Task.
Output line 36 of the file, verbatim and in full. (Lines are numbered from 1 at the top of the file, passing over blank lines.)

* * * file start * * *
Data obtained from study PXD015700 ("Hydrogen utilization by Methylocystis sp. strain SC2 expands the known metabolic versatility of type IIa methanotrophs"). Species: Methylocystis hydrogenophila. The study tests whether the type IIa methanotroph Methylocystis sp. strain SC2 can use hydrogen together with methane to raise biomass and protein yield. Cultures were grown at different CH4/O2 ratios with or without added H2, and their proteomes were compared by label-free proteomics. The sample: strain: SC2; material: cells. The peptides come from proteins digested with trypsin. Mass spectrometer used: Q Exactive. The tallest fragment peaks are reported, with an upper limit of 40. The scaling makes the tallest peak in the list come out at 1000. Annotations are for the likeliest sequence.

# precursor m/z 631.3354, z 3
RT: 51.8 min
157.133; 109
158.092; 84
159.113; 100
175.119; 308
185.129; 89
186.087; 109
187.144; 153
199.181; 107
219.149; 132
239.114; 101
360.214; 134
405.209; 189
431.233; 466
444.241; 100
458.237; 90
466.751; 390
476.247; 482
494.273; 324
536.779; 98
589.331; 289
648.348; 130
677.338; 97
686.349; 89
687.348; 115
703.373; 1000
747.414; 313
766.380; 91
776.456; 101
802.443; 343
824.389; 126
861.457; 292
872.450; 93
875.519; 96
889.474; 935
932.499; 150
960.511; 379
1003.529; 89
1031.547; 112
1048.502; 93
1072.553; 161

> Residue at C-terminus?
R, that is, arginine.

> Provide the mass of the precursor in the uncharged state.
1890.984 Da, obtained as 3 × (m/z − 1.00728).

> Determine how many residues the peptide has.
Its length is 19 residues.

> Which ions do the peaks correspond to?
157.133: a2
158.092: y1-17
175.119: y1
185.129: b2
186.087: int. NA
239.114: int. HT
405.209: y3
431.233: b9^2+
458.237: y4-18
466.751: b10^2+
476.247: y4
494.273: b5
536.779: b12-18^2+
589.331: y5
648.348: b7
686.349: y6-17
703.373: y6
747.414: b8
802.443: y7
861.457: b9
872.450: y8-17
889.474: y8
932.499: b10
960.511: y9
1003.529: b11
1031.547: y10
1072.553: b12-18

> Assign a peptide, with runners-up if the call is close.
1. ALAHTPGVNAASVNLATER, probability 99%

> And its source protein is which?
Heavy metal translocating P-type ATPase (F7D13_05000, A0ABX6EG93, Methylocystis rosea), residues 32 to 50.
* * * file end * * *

875.519; 96